Burkes v. Hales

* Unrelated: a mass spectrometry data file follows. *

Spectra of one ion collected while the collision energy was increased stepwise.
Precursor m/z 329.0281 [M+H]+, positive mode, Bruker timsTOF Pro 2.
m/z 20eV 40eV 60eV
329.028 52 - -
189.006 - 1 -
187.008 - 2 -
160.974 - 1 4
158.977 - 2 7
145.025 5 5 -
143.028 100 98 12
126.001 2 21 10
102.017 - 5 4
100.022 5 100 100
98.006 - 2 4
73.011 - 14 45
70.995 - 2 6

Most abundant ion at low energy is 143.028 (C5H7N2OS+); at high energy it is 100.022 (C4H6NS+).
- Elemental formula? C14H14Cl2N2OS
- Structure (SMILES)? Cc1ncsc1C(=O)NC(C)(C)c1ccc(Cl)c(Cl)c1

In Burkes v. Hales (Ct.App. 1991) 165 Wis. 2d 585 478 N.W.2d 37, Burkes sued Hales and other members of the Wisconsin Investment Board for wrongful discharge from his position as executive director. (Id., 478 N.W.2d at p. 38.) The Fox firm represented Burkes and the state Attorney General represented Hales. (Id. at p. 39.) While the litigation was pending, a contingent of lawyers at the Fox firm departed, taking Burkes's file with them. (Ibid.) The remaining Fox firm partners hired Attorney Hurley to represent them in a lawsuit concerning the Fox firm's breakup. (Ibid.) The Fox firm dispute settled, with the Fox firm retaining a financial interest in Burkes's action as part of the settlement. (Ibid.) "At about the same time, the attorney general ... withdrew ... and the governor appointed Hurley as special counsel to represent Hales." (Ibid.) The trial court granted Burkes's disqualification motion and the appellate court affirmed the court's exercise of discretion. (Id. at pp. 39, 43.) Burkes first held that Hurley had an implied fiduciary duty to the Fox firm's "clients whose files are part and parcel of the intrafirm litigation." (Burkes, supra, 478 N.W.2d at p. 41.) "We have no doubt that, as Burkes's attorney, the Fox firm had a fiduciary duty to him. And we agree with the trial court that Hurley, once retained by the Fox firm, undertook a similar duty and became bound by the same proscriptions as the firm itself with regard to Burkes." (Ibid., fn. omitted.) Burkes then held there was a substantial relationship between the two representations because one of Hurley's tasks in the Fox firm litigation was to protect the Fox firm's interest in the Burkes litigation. (Id. at p. 42.) The court rejected Hurley's argument that he could "avoid disqualification by proving that no confidences were actually shared." (Ibid.) "The test is whether the lawyer 'could have obtained' confidential information in the first representation that would have been relevant in the second; whether such information actually was obtained and, if so, whether it actually was used against the former client is irrelevant." (Ibid.)